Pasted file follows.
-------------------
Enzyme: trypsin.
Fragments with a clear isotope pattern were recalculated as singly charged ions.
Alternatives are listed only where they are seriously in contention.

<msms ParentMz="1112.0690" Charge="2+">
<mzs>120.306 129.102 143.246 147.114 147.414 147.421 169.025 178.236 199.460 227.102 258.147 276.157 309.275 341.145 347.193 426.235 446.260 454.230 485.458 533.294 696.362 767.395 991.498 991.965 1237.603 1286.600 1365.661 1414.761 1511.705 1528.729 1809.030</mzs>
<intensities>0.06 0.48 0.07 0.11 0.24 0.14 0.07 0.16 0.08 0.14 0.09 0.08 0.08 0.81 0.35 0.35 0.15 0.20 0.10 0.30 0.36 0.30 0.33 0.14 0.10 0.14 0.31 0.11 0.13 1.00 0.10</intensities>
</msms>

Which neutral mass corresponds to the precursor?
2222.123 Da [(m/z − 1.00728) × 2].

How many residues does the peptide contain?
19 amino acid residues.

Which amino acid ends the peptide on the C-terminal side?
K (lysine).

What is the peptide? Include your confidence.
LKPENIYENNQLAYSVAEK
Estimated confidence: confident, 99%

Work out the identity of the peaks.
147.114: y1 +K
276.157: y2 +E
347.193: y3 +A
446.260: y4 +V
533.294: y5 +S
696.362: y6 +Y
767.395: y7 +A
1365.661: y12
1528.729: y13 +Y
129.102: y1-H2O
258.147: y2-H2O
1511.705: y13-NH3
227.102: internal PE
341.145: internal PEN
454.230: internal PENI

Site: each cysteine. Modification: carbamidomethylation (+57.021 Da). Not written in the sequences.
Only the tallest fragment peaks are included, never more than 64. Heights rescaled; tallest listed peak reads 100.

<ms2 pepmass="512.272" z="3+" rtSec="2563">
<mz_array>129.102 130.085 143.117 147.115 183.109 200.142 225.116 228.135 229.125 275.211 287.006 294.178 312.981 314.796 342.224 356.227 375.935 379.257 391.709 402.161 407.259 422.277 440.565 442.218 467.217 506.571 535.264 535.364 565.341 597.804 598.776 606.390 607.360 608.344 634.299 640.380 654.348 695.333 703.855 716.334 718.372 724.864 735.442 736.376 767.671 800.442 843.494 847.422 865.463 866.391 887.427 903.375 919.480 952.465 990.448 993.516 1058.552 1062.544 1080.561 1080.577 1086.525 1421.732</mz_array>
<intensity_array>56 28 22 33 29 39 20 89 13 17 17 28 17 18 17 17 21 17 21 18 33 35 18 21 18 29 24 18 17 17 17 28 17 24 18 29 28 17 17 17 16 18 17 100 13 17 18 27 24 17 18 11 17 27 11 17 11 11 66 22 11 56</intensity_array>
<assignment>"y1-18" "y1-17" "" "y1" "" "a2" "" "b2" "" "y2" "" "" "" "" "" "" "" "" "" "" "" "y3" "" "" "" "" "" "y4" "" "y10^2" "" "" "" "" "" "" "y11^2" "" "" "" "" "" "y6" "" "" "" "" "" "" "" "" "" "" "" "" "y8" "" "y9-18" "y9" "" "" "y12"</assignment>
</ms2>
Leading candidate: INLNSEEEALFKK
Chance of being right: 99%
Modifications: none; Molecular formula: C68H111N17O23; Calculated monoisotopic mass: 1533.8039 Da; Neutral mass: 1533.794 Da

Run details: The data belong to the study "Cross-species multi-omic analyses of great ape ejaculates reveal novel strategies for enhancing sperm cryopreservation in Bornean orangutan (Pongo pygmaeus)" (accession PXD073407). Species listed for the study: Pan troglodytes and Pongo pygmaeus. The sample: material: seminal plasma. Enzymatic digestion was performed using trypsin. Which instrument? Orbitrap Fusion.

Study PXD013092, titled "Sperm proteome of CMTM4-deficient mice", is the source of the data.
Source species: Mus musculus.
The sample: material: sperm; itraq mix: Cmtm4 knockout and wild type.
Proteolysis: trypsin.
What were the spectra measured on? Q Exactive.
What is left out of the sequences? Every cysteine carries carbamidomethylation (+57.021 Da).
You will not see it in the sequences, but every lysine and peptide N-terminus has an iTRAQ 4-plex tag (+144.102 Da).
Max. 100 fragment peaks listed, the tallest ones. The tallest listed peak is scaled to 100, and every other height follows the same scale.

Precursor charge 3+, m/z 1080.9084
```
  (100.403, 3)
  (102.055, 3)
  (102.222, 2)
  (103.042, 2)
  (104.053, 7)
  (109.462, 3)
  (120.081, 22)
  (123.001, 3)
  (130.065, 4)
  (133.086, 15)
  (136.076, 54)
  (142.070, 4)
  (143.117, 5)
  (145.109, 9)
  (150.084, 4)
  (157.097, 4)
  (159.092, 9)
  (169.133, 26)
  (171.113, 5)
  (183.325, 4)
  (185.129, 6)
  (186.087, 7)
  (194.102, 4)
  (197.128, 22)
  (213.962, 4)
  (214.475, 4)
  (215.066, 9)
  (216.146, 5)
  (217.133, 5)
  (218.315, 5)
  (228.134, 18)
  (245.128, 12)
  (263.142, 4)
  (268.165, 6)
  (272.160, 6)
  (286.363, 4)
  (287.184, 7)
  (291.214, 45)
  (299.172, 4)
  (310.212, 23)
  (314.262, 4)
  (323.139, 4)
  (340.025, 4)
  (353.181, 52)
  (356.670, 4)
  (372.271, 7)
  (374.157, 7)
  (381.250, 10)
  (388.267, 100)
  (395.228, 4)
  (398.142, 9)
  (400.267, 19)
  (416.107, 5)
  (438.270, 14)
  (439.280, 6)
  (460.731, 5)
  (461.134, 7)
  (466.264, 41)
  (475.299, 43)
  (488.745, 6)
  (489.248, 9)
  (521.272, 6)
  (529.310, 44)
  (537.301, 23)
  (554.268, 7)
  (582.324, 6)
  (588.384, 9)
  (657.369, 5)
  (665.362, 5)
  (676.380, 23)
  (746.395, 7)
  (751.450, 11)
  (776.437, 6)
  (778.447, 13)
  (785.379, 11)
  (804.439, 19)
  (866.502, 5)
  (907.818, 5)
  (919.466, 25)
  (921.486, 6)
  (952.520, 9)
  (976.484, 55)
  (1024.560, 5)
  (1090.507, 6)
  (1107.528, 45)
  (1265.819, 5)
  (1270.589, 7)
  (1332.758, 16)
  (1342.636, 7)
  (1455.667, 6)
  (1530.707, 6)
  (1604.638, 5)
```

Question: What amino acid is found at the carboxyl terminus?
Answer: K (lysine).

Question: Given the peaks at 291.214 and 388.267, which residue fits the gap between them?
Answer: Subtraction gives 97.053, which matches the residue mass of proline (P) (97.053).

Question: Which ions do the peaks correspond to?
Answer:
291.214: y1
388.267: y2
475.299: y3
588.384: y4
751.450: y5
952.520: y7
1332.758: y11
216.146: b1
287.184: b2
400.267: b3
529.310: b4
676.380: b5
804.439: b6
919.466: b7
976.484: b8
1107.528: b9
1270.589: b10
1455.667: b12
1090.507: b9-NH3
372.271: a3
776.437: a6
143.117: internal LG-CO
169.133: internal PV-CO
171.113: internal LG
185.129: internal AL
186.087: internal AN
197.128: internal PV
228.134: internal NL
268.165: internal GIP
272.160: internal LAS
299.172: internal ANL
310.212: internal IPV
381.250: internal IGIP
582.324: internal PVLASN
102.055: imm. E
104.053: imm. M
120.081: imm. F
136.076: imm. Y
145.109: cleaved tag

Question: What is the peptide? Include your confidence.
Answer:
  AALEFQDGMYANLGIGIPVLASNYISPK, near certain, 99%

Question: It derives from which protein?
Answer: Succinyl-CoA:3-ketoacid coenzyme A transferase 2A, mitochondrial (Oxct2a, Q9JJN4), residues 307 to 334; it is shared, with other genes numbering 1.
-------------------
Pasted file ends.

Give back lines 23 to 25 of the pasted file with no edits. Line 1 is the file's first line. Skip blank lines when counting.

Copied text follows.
696.362: y6 +Y
767.395: y7 +A
1365.661: y12